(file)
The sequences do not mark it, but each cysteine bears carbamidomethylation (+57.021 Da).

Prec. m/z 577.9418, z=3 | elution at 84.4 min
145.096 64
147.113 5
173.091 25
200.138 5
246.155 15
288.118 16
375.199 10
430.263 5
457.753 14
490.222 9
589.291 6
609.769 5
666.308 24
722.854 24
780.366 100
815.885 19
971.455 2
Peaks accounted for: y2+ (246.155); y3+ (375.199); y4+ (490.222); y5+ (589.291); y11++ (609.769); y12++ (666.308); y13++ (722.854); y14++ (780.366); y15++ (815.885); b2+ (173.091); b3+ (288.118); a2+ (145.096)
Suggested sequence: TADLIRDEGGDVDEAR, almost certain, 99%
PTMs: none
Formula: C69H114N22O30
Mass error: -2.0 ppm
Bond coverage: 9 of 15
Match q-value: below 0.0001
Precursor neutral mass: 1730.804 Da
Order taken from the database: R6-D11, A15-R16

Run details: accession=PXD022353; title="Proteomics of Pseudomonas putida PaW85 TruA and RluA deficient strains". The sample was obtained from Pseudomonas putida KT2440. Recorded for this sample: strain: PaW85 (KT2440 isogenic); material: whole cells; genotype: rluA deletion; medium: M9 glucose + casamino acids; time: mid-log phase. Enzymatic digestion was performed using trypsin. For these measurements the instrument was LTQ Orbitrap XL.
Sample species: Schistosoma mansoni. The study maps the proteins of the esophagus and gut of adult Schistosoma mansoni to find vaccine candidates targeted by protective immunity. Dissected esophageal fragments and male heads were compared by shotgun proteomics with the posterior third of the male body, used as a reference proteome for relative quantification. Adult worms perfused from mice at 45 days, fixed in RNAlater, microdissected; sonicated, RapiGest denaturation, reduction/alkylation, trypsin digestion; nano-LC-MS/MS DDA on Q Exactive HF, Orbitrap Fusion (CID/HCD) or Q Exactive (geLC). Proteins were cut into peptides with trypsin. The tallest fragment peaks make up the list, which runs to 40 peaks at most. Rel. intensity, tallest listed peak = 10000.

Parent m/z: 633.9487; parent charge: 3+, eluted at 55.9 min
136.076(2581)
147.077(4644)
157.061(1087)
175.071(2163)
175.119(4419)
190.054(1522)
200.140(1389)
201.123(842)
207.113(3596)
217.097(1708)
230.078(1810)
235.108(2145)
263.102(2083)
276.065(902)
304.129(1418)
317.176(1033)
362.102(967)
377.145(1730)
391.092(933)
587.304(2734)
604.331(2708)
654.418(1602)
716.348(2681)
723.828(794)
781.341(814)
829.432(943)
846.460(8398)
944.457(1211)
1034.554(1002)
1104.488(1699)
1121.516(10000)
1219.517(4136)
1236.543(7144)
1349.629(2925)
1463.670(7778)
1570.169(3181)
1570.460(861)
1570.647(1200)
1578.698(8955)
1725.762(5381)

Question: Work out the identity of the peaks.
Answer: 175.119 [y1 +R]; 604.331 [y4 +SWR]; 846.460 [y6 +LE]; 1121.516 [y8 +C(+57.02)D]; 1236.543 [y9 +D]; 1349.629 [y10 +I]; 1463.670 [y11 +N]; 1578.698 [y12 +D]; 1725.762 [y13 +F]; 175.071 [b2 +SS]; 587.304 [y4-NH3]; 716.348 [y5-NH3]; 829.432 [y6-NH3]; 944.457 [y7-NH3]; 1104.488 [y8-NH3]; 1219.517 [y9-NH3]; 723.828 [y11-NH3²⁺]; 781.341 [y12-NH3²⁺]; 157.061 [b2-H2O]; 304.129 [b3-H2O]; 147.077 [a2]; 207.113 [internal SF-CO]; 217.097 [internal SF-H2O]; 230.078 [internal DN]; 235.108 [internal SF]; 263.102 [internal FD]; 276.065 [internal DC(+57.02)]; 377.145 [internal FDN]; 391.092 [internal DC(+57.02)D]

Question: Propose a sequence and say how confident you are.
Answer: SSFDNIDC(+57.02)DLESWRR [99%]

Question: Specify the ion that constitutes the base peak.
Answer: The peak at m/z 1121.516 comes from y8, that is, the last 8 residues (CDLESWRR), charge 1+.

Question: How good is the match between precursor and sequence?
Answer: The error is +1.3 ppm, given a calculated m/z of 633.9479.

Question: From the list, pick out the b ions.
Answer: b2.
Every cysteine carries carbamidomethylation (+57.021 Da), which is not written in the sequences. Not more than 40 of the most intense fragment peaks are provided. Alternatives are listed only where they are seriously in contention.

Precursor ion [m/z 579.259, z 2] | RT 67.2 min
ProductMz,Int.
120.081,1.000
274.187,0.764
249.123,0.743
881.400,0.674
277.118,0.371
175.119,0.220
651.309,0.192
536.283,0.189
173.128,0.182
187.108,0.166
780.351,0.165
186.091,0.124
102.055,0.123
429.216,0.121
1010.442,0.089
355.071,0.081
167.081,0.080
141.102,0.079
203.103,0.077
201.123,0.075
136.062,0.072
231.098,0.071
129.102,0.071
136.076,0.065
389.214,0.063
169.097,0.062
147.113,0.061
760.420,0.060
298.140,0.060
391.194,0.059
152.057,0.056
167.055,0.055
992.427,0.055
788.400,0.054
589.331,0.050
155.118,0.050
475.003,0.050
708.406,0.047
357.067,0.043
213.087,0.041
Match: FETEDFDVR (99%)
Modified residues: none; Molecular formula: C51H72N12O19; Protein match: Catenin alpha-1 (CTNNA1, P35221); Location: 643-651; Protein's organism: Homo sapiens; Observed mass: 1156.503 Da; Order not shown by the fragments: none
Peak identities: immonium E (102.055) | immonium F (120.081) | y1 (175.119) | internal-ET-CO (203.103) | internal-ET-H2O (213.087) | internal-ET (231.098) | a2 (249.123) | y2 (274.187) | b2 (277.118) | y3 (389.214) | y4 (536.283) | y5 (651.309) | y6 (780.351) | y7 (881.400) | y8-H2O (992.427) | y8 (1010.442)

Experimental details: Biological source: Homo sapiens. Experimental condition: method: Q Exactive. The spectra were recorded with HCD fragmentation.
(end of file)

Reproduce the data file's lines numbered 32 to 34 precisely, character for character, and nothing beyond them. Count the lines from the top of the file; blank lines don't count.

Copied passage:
136.076(2581)
147.077(4644)
157.061(1087)